7. EV adoption will double in the US with twice as many delivered in 2022 than in 2021. The supply shortages slowed Volkswagen ID.4 and Ford’s Mustang sales in 2021. The Chevy Bolt EV and EUV faced recalls, but should return to strong sales in 2022. Most companies are releasing new EV models. New companies with significant preorders will start delivering.  We expect EVs to make up 10% of new purchases (more than double 2021).
  8. There will be another SPAC deal with a regional company, as the boom slows.  SPACs will not get regulated and there will still be a fair amount of speculation associated with them.  But, as the shine wears off and scrutiny increases, the pace may lag.  Nevertheless, we expect to see some enormous investments in companies that are looking to scale.  The biggest investments last year were around the energy transition, such as ZEV companies looking to scale received major investment.  But they weren’t all happy stories. Lordstown motors is running low on cash. Engie subsidiary EVBox just terminated their potential merger. SPACs have 18-24 months to pick an acquisition target or return the money. In 2022 there are nearly 300 SPACs representing nearly $100 billion in value that will cross the 18 month threshold. We expect to see another.
  9. CleanEdge’s Smart Grid Index QGRD will cross $120. It is now at $100. Last year muted Clean Energy Stocks. Following ETFs Like QCLN and ICLN has been typically what we do, and in those cases 2021 saw expectations brought in line with reality. They did not jump; as much as we thought. But some still grew YOY. This year, with all the focus on infrastructure growth, we think the indexes will rebound, and the grid and energy infrastructure stocks most of all.
  10. Elon Musk will step down from the Tesla CEO position.  Musk chases innovation and Tesla is becoming more “normal”. Unless people tell him to go earlier, he will install a replacement by the end of the year. He still will argue with people about Tesla on Twitter but his SEC liability for doing so will be reduced.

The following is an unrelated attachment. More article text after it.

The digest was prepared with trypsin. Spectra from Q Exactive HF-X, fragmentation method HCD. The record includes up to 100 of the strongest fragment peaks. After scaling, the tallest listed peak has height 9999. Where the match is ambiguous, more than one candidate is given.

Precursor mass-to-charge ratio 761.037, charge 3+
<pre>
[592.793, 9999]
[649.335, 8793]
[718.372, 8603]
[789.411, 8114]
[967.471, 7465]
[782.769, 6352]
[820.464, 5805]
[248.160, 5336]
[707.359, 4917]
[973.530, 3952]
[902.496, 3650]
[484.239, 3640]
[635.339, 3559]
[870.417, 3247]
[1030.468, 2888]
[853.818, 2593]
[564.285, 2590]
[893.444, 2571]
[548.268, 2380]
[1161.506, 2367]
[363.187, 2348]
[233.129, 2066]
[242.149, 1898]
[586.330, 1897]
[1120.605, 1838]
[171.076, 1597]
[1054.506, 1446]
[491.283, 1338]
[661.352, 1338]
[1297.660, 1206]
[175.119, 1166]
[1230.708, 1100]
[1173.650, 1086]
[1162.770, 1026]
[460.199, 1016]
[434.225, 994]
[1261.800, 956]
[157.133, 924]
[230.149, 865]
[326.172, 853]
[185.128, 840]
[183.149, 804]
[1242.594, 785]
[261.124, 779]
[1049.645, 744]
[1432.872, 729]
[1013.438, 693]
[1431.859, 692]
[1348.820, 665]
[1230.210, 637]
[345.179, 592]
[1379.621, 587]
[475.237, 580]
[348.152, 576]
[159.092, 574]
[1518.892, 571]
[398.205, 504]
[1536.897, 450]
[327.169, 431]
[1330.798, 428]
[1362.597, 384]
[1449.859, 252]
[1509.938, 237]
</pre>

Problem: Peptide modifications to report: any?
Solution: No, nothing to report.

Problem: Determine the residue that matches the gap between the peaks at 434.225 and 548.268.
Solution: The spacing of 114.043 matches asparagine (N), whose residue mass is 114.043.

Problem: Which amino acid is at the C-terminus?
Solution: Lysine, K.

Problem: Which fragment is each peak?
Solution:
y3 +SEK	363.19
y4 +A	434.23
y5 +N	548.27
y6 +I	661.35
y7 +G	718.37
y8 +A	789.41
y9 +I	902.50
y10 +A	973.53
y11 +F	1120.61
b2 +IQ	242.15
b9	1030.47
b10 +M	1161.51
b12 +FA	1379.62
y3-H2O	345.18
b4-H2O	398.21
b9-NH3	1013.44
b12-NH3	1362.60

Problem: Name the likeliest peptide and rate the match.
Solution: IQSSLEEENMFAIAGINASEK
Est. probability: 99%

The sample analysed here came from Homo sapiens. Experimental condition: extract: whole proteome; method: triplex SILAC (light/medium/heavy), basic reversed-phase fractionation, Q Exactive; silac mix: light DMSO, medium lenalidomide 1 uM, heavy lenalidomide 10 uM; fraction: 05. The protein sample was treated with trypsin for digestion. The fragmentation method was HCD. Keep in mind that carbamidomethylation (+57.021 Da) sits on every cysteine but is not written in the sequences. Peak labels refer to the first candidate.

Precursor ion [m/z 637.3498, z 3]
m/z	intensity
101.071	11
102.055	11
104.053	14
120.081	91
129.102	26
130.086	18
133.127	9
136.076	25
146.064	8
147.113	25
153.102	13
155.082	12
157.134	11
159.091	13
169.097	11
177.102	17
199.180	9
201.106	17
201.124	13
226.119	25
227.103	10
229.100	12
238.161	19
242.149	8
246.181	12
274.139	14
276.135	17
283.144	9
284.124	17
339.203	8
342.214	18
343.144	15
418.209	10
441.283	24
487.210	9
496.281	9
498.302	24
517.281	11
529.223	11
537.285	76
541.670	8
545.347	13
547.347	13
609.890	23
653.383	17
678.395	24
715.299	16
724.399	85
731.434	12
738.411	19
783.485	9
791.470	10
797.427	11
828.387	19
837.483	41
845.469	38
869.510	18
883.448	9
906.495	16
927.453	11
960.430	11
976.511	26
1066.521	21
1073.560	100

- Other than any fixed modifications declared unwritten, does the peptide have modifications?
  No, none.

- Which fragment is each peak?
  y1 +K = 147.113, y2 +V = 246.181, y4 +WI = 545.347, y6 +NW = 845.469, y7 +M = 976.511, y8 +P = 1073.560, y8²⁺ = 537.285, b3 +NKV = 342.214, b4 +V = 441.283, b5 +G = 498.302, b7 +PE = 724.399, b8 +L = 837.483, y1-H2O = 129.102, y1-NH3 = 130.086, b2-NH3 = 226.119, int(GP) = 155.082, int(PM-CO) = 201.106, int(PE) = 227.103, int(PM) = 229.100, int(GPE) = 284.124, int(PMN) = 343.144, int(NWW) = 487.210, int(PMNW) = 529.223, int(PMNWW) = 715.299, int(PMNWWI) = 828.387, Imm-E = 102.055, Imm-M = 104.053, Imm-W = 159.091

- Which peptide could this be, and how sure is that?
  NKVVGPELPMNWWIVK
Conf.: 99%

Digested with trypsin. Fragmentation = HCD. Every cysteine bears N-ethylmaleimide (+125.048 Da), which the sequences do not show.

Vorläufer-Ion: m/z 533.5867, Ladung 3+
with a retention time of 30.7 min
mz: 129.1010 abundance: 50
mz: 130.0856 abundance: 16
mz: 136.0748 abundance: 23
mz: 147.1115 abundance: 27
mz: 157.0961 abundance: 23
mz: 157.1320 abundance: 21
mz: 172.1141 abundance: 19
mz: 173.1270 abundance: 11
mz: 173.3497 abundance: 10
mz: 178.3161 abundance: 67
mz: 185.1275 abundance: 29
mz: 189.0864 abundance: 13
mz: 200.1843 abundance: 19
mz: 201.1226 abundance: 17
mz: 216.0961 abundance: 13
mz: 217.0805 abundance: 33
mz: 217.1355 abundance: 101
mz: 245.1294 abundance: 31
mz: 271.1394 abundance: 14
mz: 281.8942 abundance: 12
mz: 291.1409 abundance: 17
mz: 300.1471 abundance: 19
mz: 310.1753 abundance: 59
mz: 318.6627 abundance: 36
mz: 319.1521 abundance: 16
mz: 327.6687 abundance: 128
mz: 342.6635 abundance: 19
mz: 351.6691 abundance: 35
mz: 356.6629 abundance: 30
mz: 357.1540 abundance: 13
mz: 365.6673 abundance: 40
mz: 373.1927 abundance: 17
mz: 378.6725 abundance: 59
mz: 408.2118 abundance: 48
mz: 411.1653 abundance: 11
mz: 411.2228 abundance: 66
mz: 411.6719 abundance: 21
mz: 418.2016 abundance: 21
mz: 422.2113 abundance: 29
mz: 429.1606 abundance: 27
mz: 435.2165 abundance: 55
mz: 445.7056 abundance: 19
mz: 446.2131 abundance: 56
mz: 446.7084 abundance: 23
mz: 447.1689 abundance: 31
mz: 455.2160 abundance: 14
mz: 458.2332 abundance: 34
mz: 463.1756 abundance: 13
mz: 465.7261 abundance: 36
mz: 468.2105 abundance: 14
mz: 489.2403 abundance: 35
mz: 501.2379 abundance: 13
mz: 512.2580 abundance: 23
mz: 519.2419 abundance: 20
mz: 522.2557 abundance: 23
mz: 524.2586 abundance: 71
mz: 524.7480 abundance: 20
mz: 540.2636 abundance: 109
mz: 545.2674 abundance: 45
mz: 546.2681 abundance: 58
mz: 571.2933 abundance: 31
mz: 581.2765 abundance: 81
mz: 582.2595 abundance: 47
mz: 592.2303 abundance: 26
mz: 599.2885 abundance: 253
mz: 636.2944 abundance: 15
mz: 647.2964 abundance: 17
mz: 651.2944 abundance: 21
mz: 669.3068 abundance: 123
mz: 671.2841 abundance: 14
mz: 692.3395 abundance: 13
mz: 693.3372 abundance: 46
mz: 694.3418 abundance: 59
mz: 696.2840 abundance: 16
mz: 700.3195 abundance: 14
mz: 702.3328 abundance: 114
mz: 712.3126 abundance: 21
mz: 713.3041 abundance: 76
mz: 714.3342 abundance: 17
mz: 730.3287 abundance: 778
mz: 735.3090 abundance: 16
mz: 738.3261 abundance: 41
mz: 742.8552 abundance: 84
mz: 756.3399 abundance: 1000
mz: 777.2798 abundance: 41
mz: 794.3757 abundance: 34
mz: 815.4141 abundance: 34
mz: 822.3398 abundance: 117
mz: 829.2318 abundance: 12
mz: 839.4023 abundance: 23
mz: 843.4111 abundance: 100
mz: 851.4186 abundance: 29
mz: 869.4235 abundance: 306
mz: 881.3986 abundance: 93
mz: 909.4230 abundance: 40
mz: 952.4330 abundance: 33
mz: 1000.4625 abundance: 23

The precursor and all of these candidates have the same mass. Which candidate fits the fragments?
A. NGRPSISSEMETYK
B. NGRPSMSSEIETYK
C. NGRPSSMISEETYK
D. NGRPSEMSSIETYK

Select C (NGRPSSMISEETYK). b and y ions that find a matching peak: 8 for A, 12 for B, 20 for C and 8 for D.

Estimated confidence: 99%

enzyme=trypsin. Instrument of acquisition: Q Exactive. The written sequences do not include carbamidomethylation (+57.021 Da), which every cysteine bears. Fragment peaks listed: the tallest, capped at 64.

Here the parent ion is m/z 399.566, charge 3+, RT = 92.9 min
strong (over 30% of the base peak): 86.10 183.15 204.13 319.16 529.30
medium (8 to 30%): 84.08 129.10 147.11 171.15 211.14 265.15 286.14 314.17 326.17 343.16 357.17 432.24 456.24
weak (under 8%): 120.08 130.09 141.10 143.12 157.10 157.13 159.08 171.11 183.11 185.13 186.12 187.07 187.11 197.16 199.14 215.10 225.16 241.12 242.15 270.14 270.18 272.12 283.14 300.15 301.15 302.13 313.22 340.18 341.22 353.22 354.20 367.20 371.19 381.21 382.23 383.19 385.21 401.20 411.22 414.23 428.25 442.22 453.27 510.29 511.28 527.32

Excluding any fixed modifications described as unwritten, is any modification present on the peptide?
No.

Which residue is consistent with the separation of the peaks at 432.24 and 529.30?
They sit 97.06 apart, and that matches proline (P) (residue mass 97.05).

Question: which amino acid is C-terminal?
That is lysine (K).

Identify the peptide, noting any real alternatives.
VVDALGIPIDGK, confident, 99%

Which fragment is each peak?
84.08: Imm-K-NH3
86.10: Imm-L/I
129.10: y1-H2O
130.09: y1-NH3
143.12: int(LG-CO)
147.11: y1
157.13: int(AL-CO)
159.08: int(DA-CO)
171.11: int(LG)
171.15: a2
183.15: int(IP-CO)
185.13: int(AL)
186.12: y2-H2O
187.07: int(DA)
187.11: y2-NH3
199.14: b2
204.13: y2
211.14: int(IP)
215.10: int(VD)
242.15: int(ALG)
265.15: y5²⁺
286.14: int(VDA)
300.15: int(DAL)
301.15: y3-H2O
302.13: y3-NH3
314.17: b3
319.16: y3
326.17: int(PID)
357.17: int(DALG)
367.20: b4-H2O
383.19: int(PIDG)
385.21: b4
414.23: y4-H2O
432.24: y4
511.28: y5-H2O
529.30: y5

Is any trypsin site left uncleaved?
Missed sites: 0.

Check out our past predictions below.

Thomas Hall

ABOUT THE AUTHOR

Gary Simon is the Chair of CleanStart’s Board. A seasoned energy executive and entrepreneur with 45 years of experience in business, government, and non-profits.

ABOUT THE AUTHOR

Thomas is the Executive Director of CleanStart. Thomas has a strong background in supporting small businesses, leadership, financial management and is proficient in working with nonprofits. He has a BS in Finance and a BA in Economics from California State University, Chico. Thomas has a passion for sustainability and a commitment to supporting non-profits in the region.

CleanStart Sponsors

Weintraub | TobinBlueTech Valley, Revrnt, 

Moss AdamsPowerSoft.biz, Greenberg Traurig, Momentum,

College of Engineering & Computer Science at Sacramento State

Another Innovation to Boost Battery Life and Capacity

Another Innovation to Boost Battery Life and Capacity

Scientists at Stanford are on the trail of giving degraded lithium-ion batteries a wake-up call to restore them to near-original performance.  Inactive clumps of lithium build up over a battery’s lifetime until they must be replaced to keep EV range intact.  This innovation is a change in the charging process that moves these clumps back to the anode, restoring their activity.  It may also help with the new lithium-metal batteries that start with far greater energy densities but then develop instabilities.  It can contribute to better fast-charging algorithms as well. Particularly useful is a high-voltage bump at the end of the charging cycle to dislodge the clumps.  This could mean far fewer degraded battery packs that need to be replaced and recycled.  Read more on this development here. By the way, Stanford and SLAC have become a hot spot for battery charging innovation, so expect more announcements coming from there.

Thomas Hall

ABOUT THE AUTHOR

Gary Simon is the Chair of CleanStart’s Board. A seasoned energy executive and entrepreneur with 45 years of experience in business, government, and non-profits.

CleanStart Sponsors

Weintraub | TobinBlueTech Valley, Revrnt, 

Moss AdamsPowerSoft.biz, Greenberg Traurig, Momentum,

College of Engineering & Computer Science at Sacramento State